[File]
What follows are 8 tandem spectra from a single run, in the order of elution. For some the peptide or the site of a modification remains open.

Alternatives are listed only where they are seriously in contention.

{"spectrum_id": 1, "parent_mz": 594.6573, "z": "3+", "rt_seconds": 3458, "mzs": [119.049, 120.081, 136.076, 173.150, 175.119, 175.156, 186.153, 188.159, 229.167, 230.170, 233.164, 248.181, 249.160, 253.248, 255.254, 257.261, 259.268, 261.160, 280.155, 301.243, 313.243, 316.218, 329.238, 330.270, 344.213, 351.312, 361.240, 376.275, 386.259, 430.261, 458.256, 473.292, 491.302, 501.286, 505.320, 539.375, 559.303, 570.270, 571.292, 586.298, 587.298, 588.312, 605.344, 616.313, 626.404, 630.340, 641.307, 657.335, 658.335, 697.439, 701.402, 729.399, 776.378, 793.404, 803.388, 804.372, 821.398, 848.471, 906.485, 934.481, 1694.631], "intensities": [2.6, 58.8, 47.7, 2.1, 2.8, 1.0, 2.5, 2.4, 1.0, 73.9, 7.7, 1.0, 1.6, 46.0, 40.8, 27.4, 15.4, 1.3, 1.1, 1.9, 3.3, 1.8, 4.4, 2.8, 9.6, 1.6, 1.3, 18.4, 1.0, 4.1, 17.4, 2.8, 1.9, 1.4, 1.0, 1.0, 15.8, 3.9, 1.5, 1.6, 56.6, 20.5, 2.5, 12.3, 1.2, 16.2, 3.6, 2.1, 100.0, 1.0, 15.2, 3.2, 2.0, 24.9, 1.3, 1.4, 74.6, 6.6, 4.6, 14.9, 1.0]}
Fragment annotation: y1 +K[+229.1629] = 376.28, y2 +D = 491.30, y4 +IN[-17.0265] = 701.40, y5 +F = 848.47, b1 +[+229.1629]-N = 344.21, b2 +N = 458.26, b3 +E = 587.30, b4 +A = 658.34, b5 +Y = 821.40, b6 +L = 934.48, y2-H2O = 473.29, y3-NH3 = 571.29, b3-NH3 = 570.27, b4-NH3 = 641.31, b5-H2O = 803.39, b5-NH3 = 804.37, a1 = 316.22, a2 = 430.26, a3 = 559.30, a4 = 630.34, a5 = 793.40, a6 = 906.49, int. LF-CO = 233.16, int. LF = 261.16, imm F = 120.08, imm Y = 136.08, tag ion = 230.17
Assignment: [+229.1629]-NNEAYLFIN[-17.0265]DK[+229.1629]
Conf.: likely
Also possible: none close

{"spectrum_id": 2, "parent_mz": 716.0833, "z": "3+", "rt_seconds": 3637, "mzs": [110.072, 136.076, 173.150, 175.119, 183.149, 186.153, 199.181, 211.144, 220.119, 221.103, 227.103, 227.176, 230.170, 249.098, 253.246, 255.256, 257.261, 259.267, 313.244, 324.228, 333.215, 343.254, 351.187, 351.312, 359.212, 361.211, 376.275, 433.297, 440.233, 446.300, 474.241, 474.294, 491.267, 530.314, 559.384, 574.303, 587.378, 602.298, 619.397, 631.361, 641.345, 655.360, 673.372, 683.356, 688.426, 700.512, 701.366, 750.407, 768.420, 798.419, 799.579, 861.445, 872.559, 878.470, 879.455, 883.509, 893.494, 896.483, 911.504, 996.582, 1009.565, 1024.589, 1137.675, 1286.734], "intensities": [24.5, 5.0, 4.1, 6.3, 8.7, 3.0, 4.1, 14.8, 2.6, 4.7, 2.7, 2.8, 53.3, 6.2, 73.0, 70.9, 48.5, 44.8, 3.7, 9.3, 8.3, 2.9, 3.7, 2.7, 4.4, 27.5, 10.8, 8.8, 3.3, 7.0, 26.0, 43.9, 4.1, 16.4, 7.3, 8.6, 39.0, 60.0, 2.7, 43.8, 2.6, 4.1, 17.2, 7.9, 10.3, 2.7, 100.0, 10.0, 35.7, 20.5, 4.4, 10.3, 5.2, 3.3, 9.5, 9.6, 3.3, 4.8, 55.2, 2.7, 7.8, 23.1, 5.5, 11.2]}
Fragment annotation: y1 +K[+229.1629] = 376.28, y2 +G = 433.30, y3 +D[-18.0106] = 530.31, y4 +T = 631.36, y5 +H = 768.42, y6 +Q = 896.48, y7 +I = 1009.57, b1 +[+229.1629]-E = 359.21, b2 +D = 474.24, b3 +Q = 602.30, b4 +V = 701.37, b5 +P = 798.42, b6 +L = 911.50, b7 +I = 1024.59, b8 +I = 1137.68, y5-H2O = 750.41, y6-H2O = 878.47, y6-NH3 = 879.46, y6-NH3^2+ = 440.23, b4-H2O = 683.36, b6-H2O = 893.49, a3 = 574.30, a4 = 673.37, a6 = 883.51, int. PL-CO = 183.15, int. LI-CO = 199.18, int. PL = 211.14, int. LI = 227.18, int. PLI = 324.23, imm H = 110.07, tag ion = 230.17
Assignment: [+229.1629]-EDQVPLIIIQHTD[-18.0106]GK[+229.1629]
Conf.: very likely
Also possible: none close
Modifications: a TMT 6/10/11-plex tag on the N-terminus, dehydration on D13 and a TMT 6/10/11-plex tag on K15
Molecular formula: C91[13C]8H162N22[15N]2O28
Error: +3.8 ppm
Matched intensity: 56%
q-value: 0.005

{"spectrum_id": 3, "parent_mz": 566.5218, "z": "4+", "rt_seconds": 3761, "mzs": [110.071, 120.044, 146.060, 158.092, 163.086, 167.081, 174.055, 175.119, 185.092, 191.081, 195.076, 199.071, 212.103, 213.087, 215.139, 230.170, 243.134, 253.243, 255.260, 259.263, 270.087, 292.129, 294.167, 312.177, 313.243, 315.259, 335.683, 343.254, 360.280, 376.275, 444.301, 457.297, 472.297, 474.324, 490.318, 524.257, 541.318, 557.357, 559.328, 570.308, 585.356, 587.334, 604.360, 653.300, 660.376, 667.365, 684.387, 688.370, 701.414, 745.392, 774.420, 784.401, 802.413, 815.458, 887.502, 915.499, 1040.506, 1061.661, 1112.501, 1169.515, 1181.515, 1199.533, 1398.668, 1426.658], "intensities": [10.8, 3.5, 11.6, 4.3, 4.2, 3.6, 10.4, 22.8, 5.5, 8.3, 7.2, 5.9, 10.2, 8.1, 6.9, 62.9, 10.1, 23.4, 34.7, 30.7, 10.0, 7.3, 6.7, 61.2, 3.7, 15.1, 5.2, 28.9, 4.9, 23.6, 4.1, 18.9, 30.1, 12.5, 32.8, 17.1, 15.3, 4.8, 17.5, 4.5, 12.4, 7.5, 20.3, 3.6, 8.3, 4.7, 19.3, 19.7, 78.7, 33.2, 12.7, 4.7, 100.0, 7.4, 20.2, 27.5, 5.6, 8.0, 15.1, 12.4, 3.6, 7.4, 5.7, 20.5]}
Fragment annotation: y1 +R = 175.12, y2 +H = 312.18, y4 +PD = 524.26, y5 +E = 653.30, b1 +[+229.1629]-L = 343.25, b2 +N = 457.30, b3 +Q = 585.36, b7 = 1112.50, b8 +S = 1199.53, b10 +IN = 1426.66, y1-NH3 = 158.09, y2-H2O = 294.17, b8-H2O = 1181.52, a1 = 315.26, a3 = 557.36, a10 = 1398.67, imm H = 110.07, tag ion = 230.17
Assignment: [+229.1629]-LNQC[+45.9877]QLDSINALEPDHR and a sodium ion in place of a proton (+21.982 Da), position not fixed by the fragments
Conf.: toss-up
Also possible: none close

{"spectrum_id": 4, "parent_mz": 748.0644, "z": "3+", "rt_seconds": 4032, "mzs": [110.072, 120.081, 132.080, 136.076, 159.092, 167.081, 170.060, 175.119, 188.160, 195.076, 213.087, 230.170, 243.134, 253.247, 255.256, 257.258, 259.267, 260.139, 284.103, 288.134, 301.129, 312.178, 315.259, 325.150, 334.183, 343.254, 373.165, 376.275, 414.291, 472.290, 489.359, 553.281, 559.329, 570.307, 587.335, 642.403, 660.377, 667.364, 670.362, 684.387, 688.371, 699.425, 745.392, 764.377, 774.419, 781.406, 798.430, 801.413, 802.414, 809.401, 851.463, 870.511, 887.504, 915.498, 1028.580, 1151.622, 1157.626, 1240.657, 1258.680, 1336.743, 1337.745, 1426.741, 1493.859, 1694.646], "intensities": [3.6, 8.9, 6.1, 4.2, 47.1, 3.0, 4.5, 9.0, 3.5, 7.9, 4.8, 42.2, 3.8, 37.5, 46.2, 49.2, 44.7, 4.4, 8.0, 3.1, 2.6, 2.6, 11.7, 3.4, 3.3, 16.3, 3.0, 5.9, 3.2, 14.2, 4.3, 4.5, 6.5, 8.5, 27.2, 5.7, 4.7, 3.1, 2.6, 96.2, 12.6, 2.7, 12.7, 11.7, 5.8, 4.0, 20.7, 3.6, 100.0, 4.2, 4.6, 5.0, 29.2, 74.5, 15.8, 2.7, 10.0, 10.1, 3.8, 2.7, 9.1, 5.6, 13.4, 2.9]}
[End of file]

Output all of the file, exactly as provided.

What follows are 8 tandem spectra from a single run, in the order of elution. For some the peptide or the site of a modification remains open.

Alternatives are listed only where they are seriously in contention.

{"spectrum_id": 1, "parent_mz": 594.6573, "z": "3+", "rt_seconds": 3458, "mzs": [119.049, 120.081, 136.076, 173.150, 175.119, 175.156, 186.153, 188.159, 229.167, 230.170, 233.164, 248.181, 249.160, 253.248, 255.254, 257.261, 259.268, 261.160, 280.155, 301.243, 313.243, 316.218, 329.238, 330.270, 344.213, 351.312, 361.240, 376.275, 386.259, 430.261, 458.256, 473.292, 491.302, 501.286, 505.320, 539.375, 559.303, 570.270, 571.292, 586.298, 587.298, 588.312, 605.344, 616.313, 626.404, 630.340, 641.307, 657.335, 658.335, 697.439, 701.402, 729.399, 776.378, 793.404, 803.388, 804.372, 821.398, 848.471, 906.485, 934.481, 1694.631], "intensities": [2.6, 58.8, 47.7, 2.1, 2.8, 1.0, 2.5, 2.4, 1.0, 73.9, 7.7, 1.0, 1.6, 46.0, 40.8, 27.4, 15.4, 1.3, 1.1, 1.9, 3.3, 1.8, 4.4, 2.8, 9.6, 1.6, 1.3, 18.4, 1.0, 4.1, 17.4, 2.8, 1.9, 1.4, 1.0, 1.0, 15.8, 3.9, 1.5, 1.6, 56.6, 20.5, 2.5, 12.3, 1.2, 16.2, 3.6, 2.1, 100.0, 1.0, 15.2, 3.2, 2.0, 24.9, 1.3, 1.4, 74.6, 6.6, 4.6, 14.9, 1.0]}
Fragment annotation: y1 +K[+229.1629] = 376.28, y2 +D = 491.30, y4 +IN[-17.0265] = 701.40, y5 +F = 848.47, b1 +[+229.1629]-N = 344.21, b2 +N = 458.26, b3 +E = 587.30, b4 +A = 658.34, b5 +Y = 821.40, b6 +L = 934.48, y2-H2O = 473.29, y3-NH3 = 571.29, b3-NH3 = 570.27, b4-NH3 = 641.31, b5-H2O = 803.39, b5-NH3 = 804.37, a1 = 316.22, a2 = 430.26, a3 = 559.30, a4 = 630.34, a5 = 793.40, a6 = 906.49, int. LF-CO = 233.16, int. LF = 261.16, imm F = 120.08, imm Y = 136.08, tag ion = 230.17
Assignment: [+229.1629]-NNEAYLFIN[-17.0265]DK[+229.1629]
Conf.: likely
Also possible: none close

{"spectrum_id": 2, "parent_mz": 716.0833, "z": "3+", "rt_seconds": 3637, "mzs": [110.072, 136.076, 173.150, 175.119, 183.149, 186.153, 199.181, 211.144, 220.119, 221.103, 227.103, 227.176, 230.170, 249.098, 253.246, 255.256, 257.261, 259.267, 313.244, 324.228, 333.215, 343.254, 351.187, 351.312, 359.212, 361.211, 376.275, 433.297, 440.233, 446.300, 474.241, 474.294, 491.267, 530.314, 559.384, 574.303, 587.378, 602.298, 619.397, 631.361, 641.345, 655.360, 673.372, 683.356, 688.426, 700.512, 701.366, 750.407, 768.420, 798.419, 799.579, 861.445, 872.559, 878.470, 879.455, 883.509, 893.494, 896.483, 911.504, 996.582, 1009.565, 1024.589, 1137.675, 1286.734], "intensities": [24.5, 5.0, 4.1, 6.3, 8.7, 3.0, 4.1, 14.8, 2.6, 4.7, 2.7, 2.8, 53.3, 6.2, 73.0, 70.9, 48.5, 44.8, 3.7, 9.3, 8.3, 2.9, 3.7, 2.7, 4.4, 27.5, 10.8, 8.8, 3.3, 7.0, 26.0, 43.9, 4.1, 16.4, 7.3, 8.6, 39.0, 60.0, 2.7, 43.8, 2.6, 4.1, 17.2, 7.9, 10.3, 2.7, 100.0, 10.0, 35.7, 20.5, 4.4, 10.3, 5.2, 3.3, 9.5, 9.6, 3.3, 4.8, 55.2, 2.7, 7.8, 23.1, 5.5, 11.2]}
Fragment annotation: y1 +K[+229.1629] = 376.28, y2 +G = 433.30, y3 +D[-18.0106] = 530.31, y4 +T = 631.36, y5 +H = 768.42, y6 +Q = 896.48, y7 +I = 1009.57, b1 +[+229.1629]-E = 359.21, b2 +D = 474.24, b3 +Q = 602.30, b4 +V = 701.37, b5 +P = 798.42, b6 +L = 911.50, b7 +I = 1024.59, b8 +I = 1137.68, y5-H2O = 750.41, y6-H2O = 878.47, y6-NH3 = 879.46, y6-NH3^2+ = 440.23, b4-H2O = 683.36, b6-H2O = 893.49, a3 = 574.30, a4 = 673.37, a6 = 883.51, int. PL-CO = 183.15, int. LI-CO = 199.18, int. PL = 211.14, int. LI = 227.18, int. PLI = 324.23, imm H = 110.07, tag ion = 230.17
Assignment: [+229.1629]-EDQVPLIIIQHTD[-18.0106]GK[+229.1629]
Conf.: very likely
Also possible: none close
Modifications: a TMT 6/10/11-plex tag on the N-terminus, dehydration on D13 and a TMT 6/10/11-plex tag on K15
Molecular formula: C91[13C]8H162N22[15N]2O28
Error: +3.8 ppm
Matched intensity: 56%
q-value: 0.005

{"spectrum_id": 3, "parent_mz": 566.5218, "z": "4+", "rt_seconds": 3761, "mzs": [110.071, 120.044, 146.060, 158.092, 163.086, 167.081, 174.055, 175.119, 185.092, 191.081, 195.076, 199.071, 212.103, 213.087, 215.139, 230.170, 243.134, 253.243, 255.260, 259.263, 270.087, 292.129, 294.167, 312.177, 313.243, 315.259, 335.683, 343.254, 360.280, 376.275, 444.301, 457.297, 472.297, 474.324, 490.318, 524.257, 541.318, 557.357, 559.328, 570.308, 585.356, 587.334, 604.360, 653.300, 660.376, 667.365, 684.387, 688.370, 701.414, 745.392, 774.420, 784.401, 802.413, 815.458, 887.502, 915.499, 1040.506, 1061.661, 1112.501, 1169.515, 1181.515, 1199.533, 1398.668, 1426.658], "intensities": [10.8, 3.5, 11.6, 4.3, 4.2, 3.6, 10.4, 22.8, 5.5, 8.3, 7.2, 5.9, 10.2, 8.1, 6.9, 62.9, 10.1, 23.4, 34.7, 30.7, 10.0, 7.3, 6.7, 61.2, 3.7, 15.1, 5.2, 28.9, 4.9, 23.6, 4.1, 18.9, 30.1, 12.5, 32.8, 17.1, 15.3, 4.8, 17.5, 4.5, 12.4, 7.5, 20.3, 3.6, 8.3, 4.7, 19.3, 19.7, 78.7, 33.2, 12.7, 4.7, 100.0, 7.4, 20.2, 27.5, 5.6, 8.0, 15.1, 12.4, 3.6, 7.4, 5.7, 20.5]}
Fragment annotation: y1 +R = 175.12, y2 +H = 312.18, y4 +PD = 524.26, y5 +E = 653.30, b1 +[+229.1629]-L = 343.25, b2 +N = 457.30, b3 +Q = 585.36, b7 = 1112.50, b8 +S = 1199.53, b10 +IN = 1426.66, y1-NH3 = 158.09, y2-H2O = 294.17, b8-H2O = 1181.52, a1 = 315.26, a3 = 557.36, a10 = 1398.67, imm H = 110.07, tag ion = 230.17
Assignment: [+229.1629]-LNQC[+45.9877]QLDSINALEPDHR and a sodium ion in place of a proton (+21.982 Da), position not fixed by the fragments
Conf.: toss-up
Also possible: none close

{"spectrum_id": 4, "parent_mz": 748.0644, "z": "3+", "rt_seconds": 4032, "mzs": [110.072, 120.081, 132.080, 136.076, 159.092, 167.081, 170.060, 175.119, 188.160, 195.076, 213.087, 230.170, 243.134, 253.247, 255.256, 257.258, 259.267, 260.139, 284.103, 288.134, 301.129, 312.178, 315.259, 325.150, 334.183, 343.254, 373.165, 376.275, 414.291, 472.290, 489.359, 553.281, 559.329, 570.307, 587.335, 642.403, 660.377, 667.364, 670.362, 684.387, 688.371, 699.425, 745.392, 764.377, 774.419, 781.406, 798.430, 801.413, 802.414, 809.401, 851.463, 870.511, 887.504, 915.498, 1028.580, 1151.622, 1157.626, 1240.657, 1258.680, 1336.743, 1337.745, 1426.741, 1493.859, 1694.646], "intensities": [3.6, 8.9, 6.1, 4.2, 47.1, 3.0, 4.5, 9.0, 3.5, 7.9, 4.8, 42.2, 3.8, 37.5, 46.2, 49.2, 44.7, 4.4, 8.0, 3.1, 2.6, 2.6, 11.7, 3.4, 3.3, 16.3, 3.0, 5.9, 3.2, 14.2, 4.3, 4.5, 6.5, 8.5, 27.2, 5.7, 4.7, 3.1, 2.6, 96.2, 12.6, 2.7, 12.7, 11.7, 5.8, 4.0, 20.7, 3.6, 100.0, 4.2, 4.6, 5.0, 29.2, 74.5, 15.8, 2.7, 10.0, 10.1, 3.8, 2.7, 9.1, 5.6, 13.4, 2.9]}